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How a Unique Initiative in Uttarakhand is Helping Youth Fight Forest Fires

Community-driven efforts led by The Hans Foundation in Uttarakhand have effectively reduced forest fire incidents in 1,000 villages amidst rising cases due to climate change and human activities.

How a Unique Initiative in Uttarakhand is Helping Youth Fight Forest Fires

This article has been sponsored by The Hans Foundation.

It was a pleasant summer evening in 2022 when a few boys from Chwara village of Pauri Garhwal district stepped out to graze their livestock in the nearby forest. Sadly, they didn’t know the hidden tragedy that awaited them.

The forest had caught fire!

“When we saw the fire had broken out, all of the villagers helplessly ran helter-skelter. While some poured buckets full of water, some tried to save the fodder, firewood, and livestock in their homes,” 21-year-old Pritam Singh, who lives in the same village tells The Better India.

“We remembered how some kids had gone out to graze their cows and goats. Everyone was restless. After some time, we saw them returning from the burning forest. While they had sustained severe burns, we found out that their goats had succumbed to injuries,” he adds.

This happens almost every year in Uttarakhand.

Notably, in the forest fire season of 2022, a total of 1,443 incidents of forest fires were reported — including 642 in Garhwal, 724 in Kumaon, and 77 in protected wildlife zones. This was estimated to affect 2,432.62 hectares of forest area and an economic loss of over Rs 60 lakh.

Pritam, one of the young volunteers, are leading the charge against forest fires to protect their land.
Pritam, one of the young volunteers, is leading the charge against forest fires to protect their land.

Commitment to protect the village from forest fires

Unlike most young people who migrate to cities in search of better job opportunities, Pritam chose to stay in his village after completing his higher studies in 2022. “I did not want to leave my native place,” he says.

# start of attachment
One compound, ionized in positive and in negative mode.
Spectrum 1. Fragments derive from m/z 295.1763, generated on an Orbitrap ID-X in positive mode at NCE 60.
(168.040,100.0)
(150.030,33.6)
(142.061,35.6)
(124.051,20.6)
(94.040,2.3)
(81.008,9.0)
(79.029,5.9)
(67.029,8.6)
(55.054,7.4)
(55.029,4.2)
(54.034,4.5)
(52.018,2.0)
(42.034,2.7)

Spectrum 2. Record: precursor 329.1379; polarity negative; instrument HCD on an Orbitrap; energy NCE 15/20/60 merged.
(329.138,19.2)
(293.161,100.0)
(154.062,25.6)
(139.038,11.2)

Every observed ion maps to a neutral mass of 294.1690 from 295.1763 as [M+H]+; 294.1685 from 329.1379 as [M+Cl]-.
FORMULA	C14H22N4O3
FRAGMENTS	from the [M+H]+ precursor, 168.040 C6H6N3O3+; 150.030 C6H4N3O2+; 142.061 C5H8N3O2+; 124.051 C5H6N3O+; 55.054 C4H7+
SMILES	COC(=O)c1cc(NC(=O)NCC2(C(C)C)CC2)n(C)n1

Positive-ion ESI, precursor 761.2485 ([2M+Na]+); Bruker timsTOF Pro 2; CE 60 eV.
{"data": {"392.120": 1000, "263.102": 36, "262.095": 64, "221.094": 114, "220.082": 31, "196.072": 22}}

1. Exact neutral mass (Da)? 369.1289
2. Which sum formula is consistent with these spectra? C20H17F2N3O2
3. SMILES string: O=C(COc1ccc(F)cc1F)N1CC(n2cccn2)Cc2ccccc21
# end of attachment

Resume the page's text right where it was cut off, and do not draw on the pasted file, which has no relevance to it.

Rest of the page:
A graduate with a Bachelor of Arts (BA) degree, Pritam is currently preparing for the Government examinations and has volunteered to become a firefighter.

Growing up in Pauri Garhwal, Pritam says that he has witnessed many forest fires, including the dreadful 2022 fires. “We have a large cover of Chir Pine trees that are rich in organic polymers. This makes them easy to catch fire and hence vulnerable to forest fires,” he points out.

As per the Forest Survey of India 2019, the forest cover in Uttarakhand is 24,303.04 sq km, which is 45.44 percent of the state’s geographical area. And of the total forest cover, more than one-third (32.75 percent) is prone to forest fires.

Pritam requests local people in the fire-prone regions to step up and respond to emergencies.
Pritam requests local people in the fire-prone regions to step up and respond to emergencies.

Highlighting the reasons that cause forest fires, he says, “Incidences of forest fires are common between February and mid-July. These fires are exacerbated largely by human activities such as slash-and-burn agriculture, the use of fire for land clearance, and reckless disposal of lit beedi and cigarettes. Besides, there is also a myth among local villagers that if they set the forest ablaze, it induces rain that will yield nutritious fodder for livestock.”

“These fires not only result in the loss of valuable forest resources and wildlife but also affect humans in direct and indirect ways. It pollutes our water sources that originate from forests. It also increases their risk of drying up. Usually, villagers store firewood and fodder in their homes. And when these forest fires reach these habitations, they take a dreadful form,” he adds.

It is to be noted that Uttarakhand accounts for 1.6 percent of India’s total geographical area. But in terms of forest cover, the state accounts for 45 percent compared to national forest cover of just 21.67 percent — this signifies the rich biological heritage of the state and the urgency to save one of the country’s largest carbon sinks.